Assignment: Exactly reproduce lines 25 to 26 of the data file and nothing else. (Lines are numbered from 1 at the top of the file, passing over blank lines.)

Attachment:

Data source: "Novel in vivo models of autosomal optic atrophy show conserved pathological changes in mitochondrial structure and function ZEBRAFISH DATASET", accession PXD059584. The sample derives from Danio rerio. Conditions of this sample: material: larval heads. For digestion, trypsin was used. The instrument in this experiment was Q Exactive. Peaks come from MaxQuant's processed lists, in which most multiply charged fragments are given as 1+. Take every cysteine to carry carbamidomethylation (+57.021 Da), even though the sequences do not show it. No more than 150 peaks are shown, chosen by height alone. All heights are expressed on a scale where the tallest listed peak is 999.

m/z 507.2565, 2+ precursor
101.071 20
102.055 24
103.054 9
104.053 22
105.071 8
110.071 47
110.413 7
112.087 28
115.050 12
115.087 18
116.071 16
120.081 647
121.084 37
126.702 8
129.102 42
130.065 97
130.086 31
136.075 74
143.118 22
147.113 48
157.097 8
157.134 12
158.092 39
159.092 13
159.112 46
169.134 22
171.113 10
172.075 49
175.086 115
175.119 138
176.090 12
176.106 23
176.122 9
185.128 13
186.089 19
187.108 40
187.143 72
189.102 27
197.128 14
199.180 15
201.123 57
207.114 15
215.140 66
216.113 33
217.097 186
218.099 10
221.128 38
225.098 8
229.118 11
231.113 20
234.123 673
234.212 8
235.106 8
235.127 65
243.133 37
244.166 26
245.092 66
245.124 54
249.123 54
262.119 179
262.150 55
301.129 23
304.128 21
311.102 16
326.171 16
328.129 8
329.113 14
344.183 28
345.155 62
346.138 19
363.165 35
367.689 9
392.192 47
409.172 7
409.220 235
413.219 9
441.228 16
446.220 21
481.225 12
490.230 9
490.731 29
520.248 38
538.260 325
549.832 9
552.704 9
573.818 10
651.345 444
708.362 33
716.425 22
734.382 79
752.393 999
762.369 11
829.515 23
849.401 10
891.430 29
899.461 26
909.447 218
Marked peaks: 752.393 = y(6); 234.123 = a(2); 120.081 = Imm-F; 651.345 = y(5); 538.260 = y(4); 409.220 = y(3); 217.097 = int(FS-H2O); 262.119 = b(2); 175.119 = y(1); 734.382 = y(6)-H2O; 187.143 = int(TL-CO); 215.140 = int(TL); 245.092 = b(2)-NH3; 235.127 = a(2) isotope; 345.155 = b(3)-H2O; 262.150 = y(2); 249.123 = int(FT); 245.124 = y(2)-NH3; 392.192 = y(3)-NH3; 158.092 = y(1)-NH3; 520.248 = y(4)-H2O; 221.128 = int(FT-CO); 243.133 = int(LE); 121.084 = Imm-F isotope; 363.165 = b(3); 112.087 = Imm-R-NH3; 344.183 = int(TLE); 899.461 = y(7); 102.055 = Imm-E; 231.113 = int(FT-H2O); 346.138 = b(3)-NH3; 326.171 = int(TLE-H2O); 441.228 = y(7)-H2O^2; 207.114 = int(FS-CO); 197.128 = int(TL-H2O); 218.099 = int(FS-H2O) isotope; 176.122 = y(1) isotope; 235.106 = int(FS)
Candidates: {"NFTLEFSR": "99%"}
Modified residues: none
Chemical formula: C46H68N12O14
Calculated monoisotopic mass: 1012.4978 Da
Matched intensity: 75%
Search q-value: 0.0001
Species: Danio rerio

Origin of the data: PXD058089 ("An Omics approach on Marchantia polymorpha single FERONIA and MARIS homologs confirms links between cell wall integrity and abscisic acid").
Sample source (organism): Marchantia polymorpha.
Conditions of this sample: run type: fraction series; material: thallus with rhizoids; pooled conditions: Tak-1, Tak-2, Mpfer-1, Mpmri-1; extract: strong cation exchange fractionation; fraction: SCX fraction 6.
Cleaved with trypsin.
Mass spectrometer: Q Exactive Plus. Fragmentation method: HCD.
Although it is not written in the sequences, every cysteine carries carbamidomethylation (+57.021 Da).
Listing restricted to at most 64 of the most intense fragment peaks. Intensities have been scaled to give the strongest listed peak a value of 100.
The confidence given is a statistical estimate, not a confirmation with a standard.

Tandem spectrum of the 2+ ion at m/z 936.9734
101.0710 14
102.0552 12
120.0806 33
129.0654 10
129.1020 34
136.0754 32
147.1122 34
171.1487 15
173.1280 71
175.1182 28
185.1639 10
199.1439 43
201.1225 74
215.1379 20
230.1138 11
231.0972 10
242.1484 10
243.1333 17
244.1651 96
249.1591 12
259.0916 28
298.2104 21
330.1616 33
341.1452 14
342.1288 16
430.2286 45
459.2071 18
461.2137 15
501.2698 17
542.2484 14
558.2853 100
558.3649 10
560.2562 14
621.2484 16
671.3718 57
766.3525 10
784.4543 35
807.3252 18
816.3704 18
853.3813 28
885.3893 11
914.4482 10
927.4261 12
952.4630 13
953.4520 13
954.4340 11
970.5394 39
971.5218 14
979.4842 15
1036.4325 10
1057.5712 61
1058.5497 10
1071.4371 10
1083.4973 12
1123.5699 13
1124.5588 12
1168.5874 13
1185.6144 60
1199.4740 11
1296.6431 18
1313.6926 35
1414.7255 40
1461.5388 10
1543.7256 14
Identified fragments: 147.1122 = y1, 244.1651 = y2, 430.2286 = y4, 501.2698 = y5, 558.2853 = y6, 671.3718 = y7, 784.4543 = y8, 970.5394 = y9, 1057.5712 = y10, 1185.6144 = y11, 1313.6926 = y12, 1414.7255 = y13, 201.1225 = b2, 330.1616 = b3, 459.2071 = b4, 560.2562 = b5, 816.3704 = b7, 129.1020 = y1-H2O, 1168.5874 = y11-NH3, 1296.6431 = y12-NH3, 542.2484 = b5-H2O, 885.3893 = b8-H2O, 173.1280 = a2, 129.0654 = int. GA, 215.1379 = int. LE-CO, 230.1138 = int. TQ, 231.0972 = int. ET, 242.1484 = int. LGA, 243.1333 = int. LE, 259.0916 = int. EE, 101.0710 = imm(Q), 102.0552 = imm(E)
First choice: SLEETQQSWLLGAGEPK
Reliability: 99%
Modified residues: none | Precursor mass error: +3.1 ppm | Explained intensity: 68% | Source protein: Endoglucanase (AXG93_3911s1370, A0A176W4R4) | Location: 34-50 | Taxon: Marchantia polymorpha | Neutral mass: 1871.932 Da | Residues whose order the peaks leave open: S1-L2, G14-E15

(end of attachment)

158.092 39
159.092 13